Immediately it is important to note that this line has exactly one purpose: to allow Red to demonstrate that he is so much smarter than every other character. After all, he knows what “a true Luddite” would do, unlike this young rapscallion Wolf. Red’s line is nonsensical, but it is also the only moment in the program during which “Luddite” gets deployed in the way it is generally (if incorrectly) used – as an insulting descriptor for a certain unthinking hatred of technology. The “General Ludd” group in The Blacklist are portrayed as quite technologically adept, but Red’s comments about what “a true Luddite” would do actually serves the opposite purpose of what is intended, for it shows that Red’s knowledge of the historic Luddites can be reduced to a vague notion that they were opposed to technology. Would a historic Luddite (a “true Luddite”) have burned a plane? Hard to say, planes had not been invented yet. But the topic of burning the plane serves to make it seem that the Luddites targets were the technological results (technology as such) rather than the technological processes that rendered them destitute. Thus it is doubtful that the Luddites would have burned a plane, but they might have targeted the factory producing those planes if it replaced all of the workers therein with automatons. [for more on the history of the Luddites click here]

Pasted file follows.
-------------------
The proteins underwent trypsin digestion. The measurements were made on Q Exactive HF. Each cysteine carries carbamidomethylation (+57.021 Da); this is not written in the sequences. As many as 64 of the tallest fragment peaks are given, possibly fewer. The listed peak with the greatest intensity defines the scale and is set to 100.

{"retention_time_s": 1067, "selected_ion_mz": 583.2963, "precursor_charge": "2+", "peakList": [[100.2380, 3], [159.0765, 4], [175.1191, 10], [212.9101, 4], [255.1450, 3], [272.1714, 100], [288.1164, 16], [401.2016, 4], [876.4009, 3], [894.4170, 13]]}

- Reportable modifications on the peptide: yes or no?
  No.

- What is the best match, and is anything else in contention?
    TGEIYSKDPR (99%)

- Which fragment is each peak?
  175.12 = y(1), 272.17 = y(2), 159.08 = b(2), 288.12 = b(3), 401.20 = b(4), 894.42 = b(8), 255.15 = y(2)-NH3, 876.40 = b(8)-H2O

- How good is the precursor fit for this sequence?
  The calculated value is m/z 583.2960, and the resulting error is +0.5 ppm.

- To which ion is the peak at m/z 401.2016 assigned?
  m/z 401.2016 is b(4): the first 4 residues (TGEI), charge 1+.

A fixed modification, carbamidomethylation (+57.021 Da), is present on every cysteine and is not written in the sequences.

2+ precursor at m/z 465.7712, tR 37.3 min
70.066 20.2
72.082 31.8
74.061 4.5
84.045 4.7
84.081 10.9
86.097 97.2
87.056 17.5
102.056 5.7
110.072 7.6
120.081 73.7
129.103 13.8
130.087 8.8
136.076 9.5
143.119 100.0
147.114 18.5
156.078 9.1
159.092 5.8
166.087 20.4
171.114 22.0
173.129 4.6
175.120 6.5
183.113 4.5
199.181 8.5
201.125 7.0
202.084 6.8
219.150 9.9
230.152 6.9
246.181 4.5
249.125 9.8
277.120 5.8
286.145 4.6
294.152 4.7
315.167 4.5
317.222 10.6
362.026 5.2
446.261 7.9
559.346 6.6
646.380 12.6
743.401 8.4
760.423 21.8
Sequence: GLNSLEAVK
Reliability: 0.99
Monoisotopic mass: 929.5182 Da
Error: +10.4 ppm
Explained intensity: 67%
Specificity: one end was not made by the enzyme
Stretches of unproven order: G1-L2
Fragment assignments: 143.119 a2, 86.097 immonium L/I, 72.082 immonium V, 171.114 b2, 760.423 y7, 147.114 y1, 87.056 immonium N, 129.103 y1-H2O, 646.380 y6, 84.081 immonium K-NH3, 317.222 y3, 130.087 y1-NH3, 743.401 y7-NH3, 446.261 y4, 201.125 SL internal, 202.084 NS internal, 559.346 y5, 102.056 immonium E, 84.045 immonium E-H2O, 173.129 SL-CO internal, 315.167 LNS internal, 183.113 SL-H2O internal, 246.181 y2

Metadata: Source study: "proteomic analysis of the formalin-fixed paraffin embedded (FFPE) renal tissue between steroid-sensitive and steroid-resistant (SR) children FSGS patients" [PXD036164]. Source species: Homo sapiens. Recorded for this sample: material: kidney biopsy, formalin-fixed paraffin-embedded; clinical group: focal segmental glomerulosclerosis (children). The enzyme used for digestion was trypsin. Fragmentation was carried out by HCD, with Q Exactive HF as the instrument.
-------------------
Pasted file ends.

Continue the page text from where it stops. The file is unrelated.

The treatment that the Luddites receive on The Blacklist is frustrating; however, part of the reason for this is that the treatment is so loose and so vague as to be not wholly inaccurate whilst still coming across as totally wrong. There are really only two lines about the Luddites on the show, and each is such a densely packed mess of exposition and smarminess as to make debating them a topic only of interest to those preoccupied with the history of the Luddites (guilty as charged). Most defenders of the Luddite legacy find themselves engaging in debates about the degree to which the Luddites opposed technology “as such” versus the degree to which they opposed technologies “harmful to commonality” (as one famous Luddite letter put it), yet the technological question hardly enters into The Blacklist.